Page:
Summer Wrap Up Read-A-Thon

I decided to take part in the Summer Wrap Up Read-A-Thon hosted by In Between and Some Like It Paranormal. I needed a bit of a boost to get back to reading and finish some of the stuff I have borrowed from the library. This isn’t actually “end of the holiday reading” for me, since my summer holidays are over and I started work this week. I still decided to join and see what I could finish reading in a week.

Books I hope to finish

Salem's Lot Forsaken North End - Niskaan putoava taivas
Salem’s Lot by Stephen King – horror/adult
Forsaken by Jana Oliver – modern fantasy/YA
North End – Niskaan putoava taivas by Laura Lähteenmäki – dystopian fantasy/YA/Finnish

Books I hope to start reading

B.P.R.D: Plague of Frogs 1 by Mike Mignola et al. – adventure, horror or modern fantasy, I guess/adult graphic novel

Go ahead and join!


It’s Monday, What Are You Reading?

Summer vacation is over and it’s back to work I go! I’m a bit surprised as to how little I read during the holiday – perhaps I need the commute to read?

I am currently reading

Forsaken by Jana Oliver
(Known in the U.S. as The Demon Trapper’s Daughter)
From: The library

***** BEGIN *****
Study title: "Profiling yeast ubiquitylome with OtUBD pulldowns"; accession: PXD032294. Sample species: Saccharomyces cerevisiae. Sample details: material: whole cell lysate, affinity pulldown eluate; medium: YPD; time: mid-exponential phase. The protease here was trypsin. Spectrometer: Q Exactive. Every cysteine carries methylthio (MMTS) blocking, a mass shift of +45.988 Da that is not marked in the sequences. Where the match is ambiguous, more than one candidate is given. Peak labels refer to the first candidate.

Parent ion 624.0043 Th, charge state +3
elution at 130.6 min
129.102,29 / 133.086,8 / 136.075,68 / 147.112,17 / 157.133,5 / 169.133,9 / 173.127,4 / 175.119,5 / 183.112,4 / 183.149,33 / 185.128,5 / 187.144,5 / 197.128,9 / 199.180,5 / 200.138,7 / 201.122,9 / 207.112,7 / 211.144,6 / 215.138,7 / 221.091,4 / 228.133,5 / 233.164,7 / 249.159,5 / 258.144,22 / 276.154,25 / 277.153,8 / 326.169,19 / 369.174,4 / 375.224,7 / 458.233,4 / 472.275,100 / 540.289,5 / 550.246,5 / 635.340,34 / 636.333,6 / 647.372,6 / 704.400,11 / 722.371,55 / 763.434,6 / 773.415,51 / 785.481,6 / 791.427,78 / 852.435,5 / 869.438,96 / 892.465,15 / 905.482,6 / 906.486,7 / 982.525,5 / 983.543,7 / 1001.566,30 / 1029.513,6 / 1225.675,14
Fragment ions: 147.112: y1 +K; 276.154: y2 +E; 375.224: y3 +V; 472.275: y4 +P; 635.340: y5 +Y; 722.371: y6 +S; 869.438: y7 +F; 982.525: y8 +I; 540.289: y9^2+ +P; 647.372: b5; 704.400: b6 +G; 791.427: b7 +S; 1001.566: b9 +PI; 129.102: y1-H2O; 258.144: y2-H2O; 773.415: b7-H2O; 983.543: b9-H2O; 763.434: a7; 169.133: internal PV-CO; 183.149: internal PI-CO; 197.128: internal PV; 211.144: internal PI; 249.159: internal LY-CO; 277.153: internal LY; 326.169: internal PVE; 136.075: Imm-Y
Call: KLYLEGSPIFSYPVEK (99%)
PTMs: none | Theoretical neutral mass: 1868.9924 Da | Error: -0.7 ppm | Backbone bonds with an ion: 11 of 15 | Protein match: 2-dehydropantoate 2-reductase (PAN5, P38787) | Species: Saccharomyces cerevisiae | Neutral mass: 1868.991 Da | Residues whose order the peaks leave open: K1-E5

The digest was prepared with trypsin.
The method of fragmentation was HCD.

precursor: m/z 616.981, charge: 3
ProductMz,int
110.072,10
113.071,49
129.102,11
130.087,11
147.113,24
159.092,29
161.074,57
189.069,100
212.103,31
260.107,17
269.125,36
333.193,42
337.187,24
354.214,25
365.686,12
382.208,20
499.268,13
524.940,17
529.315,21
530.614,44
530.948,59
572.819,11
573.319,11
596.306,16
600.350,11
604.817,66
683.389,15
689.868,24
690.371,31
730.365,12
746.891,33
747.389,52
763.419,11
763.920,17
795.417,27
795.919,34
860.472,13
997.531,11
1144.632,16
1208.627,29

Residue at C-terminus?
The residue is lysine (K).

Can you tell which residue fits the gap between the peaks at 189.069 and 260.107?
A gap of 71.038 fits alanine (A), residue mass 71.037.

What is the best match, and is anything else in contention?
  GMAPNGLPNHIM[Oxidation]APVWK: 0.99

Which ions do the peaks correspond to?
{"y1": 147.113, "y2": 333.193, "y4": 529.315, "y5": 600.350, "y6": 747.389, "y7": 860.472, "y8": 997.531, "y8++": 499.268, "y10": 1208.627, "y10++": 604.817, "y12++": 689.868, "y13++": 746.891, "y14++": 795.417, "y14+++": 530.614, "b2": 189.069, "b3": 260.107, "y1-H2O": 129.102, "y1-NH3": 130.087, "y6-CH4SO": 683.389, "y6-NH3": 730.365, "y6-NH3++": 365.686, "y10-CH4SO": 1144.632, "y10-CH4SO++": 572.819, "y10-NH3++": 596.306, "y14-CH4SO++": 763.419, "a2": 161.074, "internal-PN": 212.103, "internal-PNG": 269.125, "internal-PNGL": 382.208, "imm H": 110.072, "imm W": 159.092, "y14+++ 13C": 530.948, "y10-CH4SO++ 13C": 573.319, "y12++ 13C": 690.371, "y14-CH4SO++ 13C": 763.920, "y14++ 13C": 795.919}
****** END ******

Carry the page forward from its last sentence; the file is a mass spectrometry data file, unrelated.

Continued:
Riley Blackthorne is an apprentice Demon Trapper, following in her father’s footsteps. It looks like she has a hard time because many Demon Trappers are against a girl being trained to be one of them. I have read two chapters, and it seems like this could be interesting. I just get the giggles from the fact that the girl’s father’s name is Paul Blackthorne, who is the actor who played Harry Dresden in the short-lived The Dresden Files TV-series.

Salem’s Lot by Stephen King
From: The library

Yes, guys, I am STILL reading this! It just took me a really long time to get into this. I’m halfway through and I have to return it on Wednesday, so it looks like I’ll be reading it today and tomorrow. At least stuff is beginning to happen right about now, and my interest is piqued.

Last week I read

Ender’s Game by Orson Scott Card – Read my review here

I also posted the July Wrap-Up.

“It’s Monday, what are you reading?” is hosted by Sheila at Book Journey.

July Wrap-Up

Huh. It seems like I didn’t read a lot of speculative fiction this month.

Fantasy / Sci-Fi

The Forest of Hands and Teeth
by Carrie Ryan
First published in 2009

This was a YA fantasy book about society after a zombie apocalypse. The zombie sequences were very good, and I loved the beginning in the village with the Sisterhood’s secrets and everything… but the book really dragged down for me every time that the obligatory love interest/love triangle was focused on. At the same time, I liked that the main character had desires and motivations apart from the love interest. I was entertained, but it could have been so much better.